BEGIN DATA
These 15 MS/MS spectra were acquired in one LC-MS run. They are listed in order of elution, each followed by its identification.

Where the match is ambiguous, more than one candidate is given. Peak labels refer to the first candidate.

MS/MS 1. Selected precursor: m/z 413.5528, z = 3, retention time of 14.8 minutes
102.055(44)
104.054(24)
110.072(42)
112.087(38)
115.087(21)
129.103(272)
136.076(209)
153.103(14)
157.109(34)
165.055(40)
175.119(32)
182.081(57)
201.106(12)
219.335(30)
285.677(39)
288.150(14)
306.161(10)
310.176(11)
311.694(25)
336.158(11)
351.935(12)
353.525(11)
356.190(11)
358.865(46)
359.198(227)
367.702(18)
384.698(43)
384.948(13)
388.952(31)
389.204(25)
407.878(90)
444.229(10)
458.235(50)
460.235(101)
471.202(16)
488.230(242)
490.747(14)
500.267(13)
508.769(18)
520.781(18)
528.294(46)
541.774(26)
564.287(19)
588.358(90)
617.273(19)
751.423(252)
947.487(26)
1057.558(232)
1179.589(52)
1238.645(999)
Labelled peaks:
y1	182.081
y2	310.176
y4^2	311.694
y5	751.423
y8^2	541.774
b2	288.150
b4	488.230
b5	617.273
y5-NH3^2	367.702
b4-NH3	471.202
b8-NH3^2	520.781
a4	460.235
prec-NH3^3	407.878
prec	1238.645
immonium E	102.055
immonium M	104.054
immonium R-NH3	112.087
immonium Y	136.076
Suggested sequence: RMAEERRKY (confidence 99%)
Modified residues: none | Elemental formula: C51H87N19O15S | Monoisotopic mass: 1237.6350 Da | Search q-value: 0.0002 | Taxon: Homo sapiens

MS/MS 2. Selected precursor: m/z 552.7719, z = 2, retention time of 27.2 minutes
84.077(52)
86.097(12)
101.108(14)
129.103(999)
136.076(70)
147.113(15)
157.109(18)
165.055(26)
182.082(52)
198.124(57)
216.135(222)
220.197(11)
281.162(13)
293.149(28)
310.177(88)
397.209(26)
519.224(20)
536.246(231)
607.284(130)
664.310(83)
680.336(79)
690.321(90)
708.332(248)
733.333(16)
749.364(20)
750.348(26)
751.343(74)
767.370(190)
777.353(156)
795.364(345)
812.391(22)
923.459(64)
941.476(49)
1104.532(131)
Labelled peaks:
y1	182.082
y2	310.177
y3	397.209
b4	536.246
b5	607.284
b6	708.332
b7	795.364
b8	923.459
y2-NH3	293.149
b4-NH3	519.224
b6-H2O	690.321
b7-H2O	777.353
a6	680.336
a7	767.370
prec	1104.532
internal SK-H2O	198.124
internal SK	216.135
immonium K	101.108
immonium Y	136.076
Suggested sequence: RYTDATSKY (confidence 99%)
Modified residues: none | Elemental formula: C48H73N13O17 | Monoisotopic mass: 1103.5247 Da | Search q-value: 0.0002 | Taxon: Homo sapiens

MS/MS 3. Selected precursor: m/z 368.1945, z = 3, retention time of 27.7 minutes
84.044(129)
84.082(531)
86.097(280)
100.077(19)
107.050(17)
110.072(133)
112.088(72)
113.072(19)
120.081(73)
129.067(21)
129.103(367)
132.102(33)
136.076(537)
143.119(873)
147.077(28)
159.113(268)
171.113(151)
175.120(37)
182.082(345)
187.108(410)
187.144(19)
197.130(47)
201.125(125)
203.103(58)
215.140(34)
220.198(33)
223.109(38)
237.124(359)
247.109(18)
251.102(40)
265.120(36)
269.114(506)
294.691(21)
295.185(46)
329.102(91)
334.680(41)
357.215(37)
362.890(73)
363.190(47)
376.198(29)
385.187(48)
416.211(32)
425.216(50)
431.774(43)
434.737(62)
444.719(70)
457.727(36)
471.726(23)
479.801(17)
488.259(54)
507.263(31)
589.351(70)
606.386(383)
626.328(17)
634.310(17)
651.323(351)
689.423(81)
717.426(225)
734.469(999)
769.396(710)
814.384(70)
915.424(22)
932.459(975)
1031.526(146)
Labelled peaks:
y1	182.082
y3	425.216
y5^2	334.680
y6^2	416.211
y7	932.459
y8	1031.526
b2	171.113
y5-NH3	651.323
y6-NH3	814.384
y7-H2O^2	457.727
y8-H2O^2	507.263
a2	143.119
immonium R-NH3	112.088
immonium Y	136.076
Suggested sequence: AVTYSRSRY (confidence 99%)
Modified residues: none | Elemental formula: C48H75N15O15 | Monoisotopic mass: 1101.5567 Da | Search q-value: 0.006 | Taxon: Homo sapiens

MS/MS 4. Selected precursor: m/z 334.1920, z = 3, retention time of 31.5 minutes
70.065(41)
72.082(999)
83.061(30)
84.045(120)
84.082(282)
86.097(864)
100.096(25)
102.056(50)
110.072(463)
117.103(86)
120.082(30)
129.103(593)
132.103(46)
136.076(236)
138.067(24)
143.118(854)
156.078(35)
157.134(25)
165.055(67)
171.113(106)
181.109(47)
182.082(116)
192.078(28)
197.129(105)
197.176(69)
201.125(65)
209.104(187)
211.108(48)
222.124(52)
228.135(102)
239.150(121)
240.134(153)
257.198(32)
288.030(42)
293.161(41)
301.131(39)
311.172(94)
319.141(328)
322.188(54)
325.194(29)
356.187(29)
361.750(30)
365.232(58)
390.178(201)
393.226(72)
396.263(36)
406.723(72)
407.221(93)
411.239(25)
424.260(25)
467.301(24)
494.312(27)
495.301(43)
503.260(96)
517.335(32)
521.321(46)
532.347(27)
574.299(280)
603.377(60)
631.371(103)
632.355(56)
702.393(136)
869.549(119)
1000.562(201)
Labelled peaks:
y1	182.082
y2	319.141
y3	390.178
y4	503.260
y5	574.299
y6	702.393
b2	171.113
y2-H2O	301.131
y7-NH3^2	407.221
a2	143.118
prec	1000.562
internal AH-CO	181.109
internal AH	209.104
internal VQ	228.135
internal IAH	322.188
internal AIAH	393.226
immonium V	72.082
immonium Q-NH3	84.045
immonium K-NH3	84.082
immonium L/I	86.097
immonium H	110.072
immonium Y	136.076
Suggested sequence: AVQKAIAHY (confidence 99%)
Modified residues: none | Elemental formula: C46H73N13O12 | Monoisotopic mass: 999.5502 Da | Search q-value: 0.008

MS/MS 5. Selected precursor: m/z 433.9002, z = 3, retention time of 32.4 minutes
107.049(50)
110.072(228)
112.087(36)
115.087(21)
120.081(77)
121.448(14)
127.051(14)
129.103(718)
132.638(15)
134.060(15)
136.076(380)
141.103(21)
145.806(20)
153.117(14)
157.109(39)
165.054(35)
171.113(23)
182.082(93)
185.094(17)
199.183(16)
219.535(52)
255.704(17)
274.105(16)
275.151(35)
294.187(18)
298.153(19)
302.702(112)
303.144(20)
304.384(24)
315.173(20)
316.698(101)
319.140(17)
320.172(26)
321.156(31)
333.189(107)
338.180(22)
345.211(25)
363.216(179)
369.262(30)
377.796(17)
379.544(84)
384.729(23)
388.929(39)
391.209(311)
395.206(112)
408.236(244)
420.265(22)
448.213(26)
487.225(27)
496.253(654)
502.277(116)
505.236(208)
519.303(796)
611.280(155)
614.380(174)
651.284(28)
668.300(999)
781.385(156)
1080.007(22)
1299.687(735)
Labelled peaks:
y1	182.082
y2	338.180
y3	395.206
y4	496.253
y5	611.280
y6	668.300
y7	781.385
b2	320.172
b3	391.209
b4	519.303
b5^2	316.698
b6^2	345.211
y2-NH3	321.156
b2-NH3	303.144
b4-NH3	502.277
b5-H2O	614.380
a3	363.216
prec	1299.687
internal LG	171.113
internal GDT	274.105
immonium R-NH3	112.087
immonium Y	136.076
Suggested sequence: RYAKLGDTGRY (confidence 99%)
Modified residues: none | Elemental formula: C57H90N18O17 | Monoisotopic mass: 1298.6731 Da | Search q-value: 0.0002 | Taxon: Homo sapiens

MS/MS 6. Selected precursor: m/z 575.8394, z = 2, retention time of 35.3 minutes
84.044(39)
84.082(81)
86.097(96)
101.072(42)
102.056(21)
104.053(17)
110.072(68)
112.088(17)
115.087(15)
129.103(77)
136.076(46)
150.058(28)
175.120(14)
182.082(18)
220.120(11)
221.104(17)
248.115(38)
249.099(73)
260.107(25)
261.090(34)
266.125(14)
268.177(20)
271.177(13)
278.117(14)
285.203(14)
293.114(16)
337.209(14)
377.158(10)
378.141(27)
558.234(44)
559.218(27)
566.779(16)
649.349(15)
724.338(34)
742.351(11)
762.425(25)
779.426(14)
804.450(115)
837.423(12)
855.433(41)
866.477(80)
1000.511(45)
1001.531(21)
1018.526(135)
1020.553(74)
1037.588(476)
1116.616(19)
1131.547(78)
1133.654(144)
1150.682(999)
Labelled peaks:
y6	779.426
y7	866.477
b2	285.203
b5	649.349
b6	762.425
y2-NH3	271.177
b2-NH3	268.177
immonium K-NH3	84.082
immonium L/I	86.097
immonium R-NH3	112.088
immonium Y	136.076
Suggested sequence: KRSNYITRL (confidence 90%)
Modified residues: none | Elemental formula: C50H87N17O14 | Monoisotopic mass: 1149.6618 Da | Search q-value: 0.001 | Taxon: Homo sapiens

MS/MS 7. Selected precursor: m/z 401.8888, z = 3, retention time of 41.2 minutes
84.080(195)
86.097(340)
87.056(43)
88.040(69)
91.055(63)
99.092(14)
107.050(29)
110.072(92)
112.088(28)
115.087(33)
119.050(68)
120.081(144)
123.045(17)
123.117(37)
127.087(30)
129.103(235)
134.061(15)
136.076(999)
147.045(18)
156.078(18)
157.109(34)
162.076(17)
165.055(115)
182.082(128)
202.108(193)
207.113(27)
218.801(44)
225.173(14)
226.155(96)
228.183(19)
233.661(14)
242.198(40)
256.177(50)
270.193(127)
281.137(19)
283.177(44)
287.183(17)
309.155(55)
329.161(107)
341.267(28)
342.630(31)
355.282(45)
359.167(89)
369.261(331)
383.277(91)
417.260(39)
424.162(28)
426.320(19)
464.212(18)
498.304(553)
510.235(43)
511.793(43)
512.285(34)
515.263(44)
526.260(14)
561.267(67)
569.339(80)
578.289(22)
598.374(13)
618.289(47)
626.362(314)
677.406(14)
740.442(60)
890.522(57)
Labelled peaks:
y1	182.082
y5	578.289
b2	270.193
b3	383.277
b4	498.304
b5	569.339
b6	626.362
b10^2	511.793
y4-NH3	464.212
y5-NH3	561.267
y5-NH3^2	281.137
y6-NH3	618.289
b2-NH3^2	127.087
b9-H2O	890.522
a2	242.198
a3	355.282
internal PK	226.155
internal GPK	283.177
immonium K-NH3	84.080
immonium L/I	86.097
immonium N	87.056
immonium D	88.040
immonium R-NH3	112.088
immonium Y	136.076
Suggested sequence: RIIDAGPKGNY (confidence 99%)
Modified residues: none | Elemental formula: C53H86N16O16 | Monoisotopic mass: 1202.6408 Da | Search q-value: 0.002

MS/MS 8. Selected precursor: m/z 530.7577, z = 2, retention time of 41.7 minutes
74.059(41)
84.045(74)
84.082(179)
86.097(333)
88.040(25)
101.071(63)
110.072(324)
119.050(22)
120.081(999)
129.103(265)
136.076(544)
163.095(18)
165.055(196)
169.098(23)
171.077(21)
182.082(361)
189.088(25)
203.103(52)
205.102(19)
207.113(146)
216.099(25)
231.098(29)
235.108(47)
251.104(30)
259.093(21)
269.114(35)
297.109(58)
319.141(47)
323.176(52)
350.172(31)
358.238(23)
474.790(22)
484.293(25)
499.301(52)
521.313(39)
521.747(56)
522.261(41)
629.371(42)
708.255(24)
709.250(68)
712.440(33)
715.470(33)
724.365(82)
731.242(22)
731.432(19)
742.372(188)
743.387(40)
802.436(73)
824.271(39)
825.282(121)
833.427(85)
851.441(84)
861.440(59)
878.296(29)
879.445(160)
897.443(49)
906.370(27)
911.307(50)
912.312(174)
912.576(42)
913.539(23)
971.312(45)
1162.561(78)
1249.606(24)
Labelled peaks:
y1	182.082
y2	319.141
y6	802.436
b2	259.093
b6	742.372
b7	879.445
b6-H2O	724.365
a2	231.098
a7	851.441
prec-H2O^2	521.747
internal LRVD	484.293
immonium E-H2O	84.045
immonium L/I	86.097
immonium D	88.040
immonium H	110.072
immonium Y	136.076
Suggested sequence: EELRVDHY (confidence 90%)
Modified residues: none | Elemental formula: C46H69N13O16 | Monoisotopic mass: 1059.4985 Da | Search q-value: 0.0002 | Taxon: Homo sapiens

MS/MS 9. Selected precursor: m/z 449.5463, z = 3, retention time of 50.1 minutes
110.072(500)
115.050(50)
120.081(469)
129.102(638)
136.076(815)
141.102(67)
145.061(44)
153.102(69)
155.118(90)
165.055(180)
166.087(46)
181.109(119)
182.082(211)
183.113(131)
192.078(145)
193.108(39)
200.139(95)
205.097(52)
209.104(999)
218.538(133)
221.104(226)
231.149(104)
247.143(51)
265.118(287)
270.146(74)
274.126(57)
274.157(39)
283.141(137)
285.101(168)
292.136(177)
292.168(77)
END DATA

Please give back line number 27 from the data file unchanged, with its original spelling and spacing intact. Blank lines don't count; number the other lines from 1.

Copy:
358.865(46)